• Log In
  • Sign Up
    • On Oct. 23, 1958 the Nobel committee informed Soviet writer Boris Pasternak that he had been selected for the Nobel Prize in literature. Ever since Pasternak’s Doctor Zhivago had been first published the previous year (in Italy, since the writer could not publish it at home) the Communist Party and the Soviet literary establishment had their knives out for him. To the establishment, the Nobel Prize added insult to grave injury.

      Within days, Pasternak was a target of a massive public vilification campaign. None of those who joined the chorus of condemnation, naturally, had read the novel—it would not be formally published in the USSR until 30 years later. But that did not stop them from mouthing the made-up charges leveled against the writer. It was during that campaign that the Soviet catchphrase “didn’t read, but disapprove” was born: Pasternak’s accusers had coined it to protect themselves against suspicions of having come in contact with the seditious material.

      Twitter has been used as a platform for exercises in unanimous condemnation for as long as it has existed. But it wasn’t until the past couple of weeks that the similarity of our current culture with the Soviet practice of collective hounding presented itself to me with such stark clarity.

      Anyone wants to comment on this article?

    • The interesting concept relevant to this is context collapse. Whenever you get enraged about something on the internet by seeing a couple of tweets, Facebook post or such, usually you're not getting a full context of the situation. You only get a view from one perspective, possibly giving you a lopsided insight and just enough information to confirm your existing ideas and beliefs and give you a permission to go into righteous outrage, which is damn addictive.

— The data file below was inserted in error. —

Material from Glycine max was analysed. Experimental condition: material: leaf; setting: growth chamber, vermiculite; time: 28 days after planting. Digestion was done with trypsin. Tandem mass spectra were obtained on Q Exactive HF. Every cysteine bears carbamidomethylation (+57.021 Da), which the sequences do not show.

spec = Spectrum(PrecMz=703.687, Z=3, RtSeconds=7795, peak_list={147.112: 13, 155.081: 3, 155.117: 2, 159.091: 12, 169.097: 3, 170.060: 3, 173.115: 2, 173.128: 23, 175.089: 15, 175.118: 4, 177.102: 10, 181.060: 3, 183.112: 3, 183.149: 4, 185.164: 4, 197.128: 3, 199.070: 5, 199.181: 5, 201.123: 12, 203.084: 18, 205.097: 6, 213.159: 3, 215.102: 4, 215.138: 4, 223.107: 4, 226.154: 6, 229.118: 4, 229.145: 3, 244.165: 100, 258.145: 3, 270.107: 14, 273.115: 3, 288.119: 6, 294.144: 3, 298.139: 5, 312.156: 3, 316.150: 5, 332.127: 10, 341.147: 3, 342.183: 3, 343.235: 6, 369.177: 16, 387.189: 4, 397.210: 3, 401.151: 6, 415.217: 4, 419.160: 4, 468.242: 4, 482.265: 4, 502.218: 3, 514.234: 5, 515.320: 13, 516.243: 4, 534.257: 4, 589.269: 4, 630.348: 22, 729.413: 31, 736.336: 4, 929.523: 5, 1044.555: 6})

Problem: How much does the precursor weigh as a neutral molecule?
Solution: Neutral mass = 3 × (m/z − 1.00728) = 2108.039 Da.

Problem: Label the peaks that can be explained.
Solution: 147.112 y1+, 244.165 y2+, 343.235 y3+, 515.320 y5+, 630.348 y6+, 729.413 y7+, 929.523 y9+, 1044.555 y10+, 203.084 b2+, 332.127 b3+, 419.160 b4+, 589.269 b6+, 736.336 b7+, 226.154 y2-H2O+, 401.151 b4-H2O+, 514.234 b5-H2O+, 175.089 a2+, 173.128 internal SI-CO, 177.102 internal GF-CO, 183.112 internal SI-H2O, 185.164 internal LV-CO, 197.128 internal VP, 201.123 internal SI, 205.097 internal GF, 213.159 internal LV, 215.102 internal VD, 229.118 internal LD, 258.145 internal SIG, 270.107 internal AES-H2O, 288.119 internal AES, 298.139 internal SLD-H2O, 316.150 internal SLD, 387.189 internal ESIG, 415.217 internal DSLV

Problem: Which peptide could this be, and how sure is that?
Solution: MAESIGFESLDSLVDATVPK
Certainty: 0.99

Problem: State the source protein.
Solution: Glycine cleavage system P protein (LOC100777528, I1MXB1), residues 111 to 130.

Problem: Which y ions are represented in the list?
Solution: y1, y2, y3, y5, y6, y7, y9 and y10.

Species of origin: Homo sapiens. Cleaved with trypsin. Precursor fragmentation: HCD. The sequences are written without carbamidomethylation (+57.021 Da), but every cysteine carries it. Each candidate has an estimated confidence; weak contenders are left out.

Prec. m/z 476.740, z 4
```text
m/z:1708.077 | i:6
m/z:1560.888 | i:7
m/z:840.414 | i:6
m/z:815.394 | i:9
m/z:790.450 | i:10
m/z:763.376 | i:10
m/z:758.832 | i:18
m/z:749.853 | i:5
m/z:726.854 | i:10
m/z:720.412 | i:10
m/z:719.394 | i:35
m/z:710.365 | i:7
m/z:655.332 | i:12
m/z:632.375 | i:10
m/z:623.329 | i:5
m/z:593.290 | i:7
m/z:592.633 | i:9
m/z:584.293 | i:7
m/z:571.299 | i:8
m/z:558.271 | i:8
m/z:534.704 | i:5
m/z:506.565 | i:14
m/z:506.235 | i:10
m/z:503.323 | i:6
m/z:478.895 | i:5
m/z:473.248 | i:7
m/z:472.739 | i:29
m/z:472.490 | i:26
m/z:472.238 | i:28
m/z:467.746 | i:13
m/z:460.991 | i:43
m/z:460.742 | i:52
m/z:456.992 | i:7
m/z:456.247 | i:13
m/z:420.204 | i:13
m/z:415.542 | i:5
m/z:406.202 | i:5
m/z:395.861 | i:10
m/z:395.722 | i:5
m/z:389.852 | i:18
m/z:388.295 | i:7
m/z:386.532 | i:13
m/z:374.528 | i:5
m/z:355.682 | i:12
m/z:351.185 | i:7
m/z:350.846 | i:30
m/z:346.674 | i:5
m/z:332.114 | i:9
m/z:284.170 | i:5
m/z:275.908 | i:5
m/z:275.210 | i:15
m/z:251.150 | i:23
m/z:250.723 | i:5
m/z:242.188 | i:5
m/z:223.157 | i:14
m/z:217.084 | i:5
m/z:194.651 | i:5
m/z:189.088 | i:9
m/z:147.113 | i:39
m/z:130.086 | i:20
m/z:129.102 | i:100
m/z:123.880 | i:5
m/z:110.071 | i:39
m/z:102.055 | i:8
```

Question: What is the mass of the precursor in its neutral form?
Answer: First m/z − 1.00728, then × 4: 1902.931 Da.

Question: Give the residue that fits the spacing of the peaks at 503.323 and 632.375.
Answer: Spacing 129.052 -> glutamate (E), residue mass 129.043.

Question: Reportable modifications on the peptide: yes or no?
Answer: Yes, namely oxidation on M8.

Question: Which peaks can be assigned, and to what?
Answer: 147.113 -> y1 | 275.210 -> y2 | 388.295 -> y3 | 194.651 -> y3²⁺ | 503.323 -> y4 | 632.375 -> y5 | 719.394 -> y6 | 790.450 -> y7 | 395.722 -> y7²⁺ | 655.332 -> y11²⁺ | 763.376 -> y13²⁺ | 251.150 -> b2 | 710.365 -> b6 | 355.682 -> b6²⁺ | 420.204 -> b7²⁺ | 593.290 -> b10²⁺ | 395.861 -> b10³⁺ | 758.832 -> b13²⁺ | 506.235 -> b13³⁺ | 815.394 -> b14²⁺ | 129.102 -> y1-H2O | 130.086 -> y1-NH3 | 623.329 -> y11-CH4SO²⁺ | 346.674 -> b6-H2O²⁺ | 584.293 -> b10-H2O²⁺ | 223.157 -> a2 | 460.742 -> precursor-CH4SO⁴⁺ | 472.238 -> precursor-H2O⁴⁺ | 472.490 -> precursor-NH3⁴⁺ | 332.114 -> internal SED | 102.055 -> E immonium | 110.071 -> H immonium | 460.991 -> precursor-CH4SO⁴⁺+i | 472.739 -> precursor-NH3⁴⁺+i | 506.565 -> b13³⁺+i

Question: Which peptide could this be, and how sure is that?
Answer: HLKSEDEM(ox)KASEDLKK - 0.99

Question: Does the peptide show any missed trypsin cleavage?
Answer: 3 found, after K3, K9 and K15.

The situation that crystalised that for me was when Quinn Norton got signed on as an opinion writer for the NYT. She would have been great as an opinion writer. He could have contributed greatly to the conversations about tech, the internet, equality, race, US today and a host of other topics. But, thanks to the context collapse of a few selected tweets and an angry mob, she got fired before she even started.

      Here's her account of it:

    • So whenever you see a story that pushes all your buttons, pause, reflect, and then seek out the hidden context before you run to join the mob.

    • Also, David Brin wrote a couple of articles regarding the addiction to outrage that were very helpful in my personal struggle with it. Here's a talk he gave about it:

    • Another attack by a vocal minority group.

      Major writers including the Booker prizewinner Marlon James and the bestselling novelist Sarah Perry lined up to condemn Nicholson’s position with the Booker prize.

      Since 2009 she has no role in the governance or operations of the foundation, yet some writers demand here complete removal from the foundation.

      Former winner Marlon James, also slammed the Booker’s response. “While we’re at it, as a Booker prize winner myself, lets talk about your shitty response to having a hate monger on your board,” he said on Facebook. “It’s not enough to distance yourself from her views, you have to distance yourself from her and condemn HER.

      Marlon James needs good lashing.